The Pittsburgh Pirates acquired catcher Jim Campanis from the Kansas City Royals in a major trade completed in December of 1970. A total of six players were involved, with three players going each way. Campanis provided the least amount of value for his new team. The Pirates still won the World Series in 1971, getting some help from Bob Johnson and Jackie Hernandez, who were the other two players in the deal going to Pittsburgh. The Royals were also happy, because they got the better value long-term in the deal. Campanis didn’t play for the Pirates in the majors until September of 1973. His whole time with the team consisted of six pinch-hit at-bats.
That brief time in the majors in 1973 helped land him in the 1974 Topps set. It was his first appearance in a Topps set since he was part of the 1967-70 sets. It’s also his only card with the Pirates. He spent the 1974 season in the minors, then retired after he was released in January of 1975. He was still a solid Triple-A hitter at the time, but his defense didn’t work anywhere on the field.
Today we take a look at card #513 from the 1974 Topps set, which will likely be the only time Campanis appears in our Card of the Day series.
Here’s the front of the card:
My first thought when I saw the tiny thumbnail photos of this card was wondering if it was airbrushed. They had plenty of time to get a photo of Campanis with the Pirates in Spring Training, so I felt like it probably was an untouched photo, but you never know with Topps around this time. After enlarging the photo, you could see the telltale sign it was real. You can see the hats of two Pirates players in the background. Also, Topps has never airbrushed something this well.
You should already know by now that I’m a fan of the 1974 Topps set. The design ranks fourth in the decade for me behind the 1970/1971 combo at the top, and the 1976 set third. I will say this about the 1974 set. If we are talking just about Pirates cards alone, it might be my favorite set of the era. I’m a big fan of matching card colors to team colors, and there might not be a set from the early years that does it better than this one. The 1981 set is my gold standard (“gold” pun sort of intended).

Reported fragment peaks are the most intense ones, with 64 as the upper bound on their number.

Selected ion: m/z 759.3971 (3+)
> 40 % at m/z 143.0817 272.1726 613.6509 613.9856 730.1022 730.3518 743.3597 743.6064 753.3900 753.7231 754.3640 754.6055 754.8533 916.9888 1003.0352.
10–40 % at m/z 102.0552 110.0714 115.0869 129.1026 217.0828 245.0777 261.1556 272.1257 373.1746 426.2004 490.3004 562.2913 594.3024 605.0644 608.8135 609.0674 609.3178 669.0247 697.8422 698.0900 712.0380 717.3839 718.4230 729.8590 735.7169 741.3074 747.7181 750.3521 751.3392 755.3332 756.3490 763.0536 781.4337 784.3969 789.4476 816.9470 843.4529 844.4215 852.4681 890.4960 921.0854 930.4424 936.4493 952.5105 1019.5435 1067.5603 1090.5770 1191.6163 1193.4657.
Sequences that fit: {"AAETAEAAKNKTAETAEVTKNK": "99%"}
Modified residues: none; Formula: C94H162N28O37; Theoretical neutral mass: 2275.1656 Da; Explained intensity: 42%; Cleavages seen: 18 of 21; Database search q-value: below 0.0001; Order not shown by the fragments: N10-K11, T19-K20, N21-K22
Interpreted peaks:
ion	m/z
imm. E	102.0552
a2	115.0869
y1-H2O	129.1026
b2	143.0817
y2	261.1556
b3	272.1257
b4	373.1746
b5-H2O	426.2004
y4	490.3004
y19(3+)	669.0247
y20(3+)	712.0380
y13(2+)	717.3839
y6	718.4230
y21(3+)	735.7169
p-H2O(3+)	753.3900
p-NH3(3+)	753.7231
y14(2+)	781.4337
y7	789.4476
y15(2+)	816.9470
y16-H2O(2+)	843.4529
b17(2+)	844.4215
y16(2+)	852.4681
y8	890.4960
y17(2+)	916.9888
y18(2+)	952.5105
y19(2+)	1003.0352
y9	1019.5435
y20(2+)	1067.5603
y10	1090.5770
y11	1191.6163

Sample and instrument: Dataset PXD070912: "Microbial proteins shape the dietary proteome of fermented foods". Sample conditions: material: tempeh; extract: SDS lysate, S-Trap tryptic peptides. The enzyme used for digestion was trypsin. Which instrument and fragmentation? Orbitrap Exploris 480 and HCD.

Here’s the back of the card:
I’m not a huge fan of the backs of this set, partially based on the color. They cut down on the stats available from earlier cards, giving you just seven categories. It’s strange that both games and runs seemed expendable to them. The stats are hard to read for most players in the set, because small dark writing on a dark green background is never a good idea. Those limited stats you see there are his entire career. The guy hit four homers in six partial seasons and finished with nine RBIs.
Other things of note include Generic Gray Topps Man making an appearance here, though I’m not 100% sure he’s wearing pants. I like how they included a facsimile autograph on the back up top. That’s something you don’t see often in baseball card history. A large majority of facsimile autographs are on front. This particular scan also has something very interesting. That black line going top to bottom on the right side shouldn’t be seen. That’s the guide line to cut the cards, making this a side card on the sheet of cards, which was miscut. Some people collect those cards, so this particular card might have a small amount of value added.
If you are interested in getting this card, you’ll be happy to know that it’s a common that can be had for $2 delivered from multiple sellers. There are over 100 auctions for this card on Ebay right now. Campanis has autographed a few of these, which shouldn’t be a surprise, as he’s still alive and has had nearly 50 years to sign them. He has a terrific autograph as well. You can get one for as low as $10 delivered, so that might be an option you want to consider. There is a PSA 8 of this card for $22 delivered, which also includes a best offer option.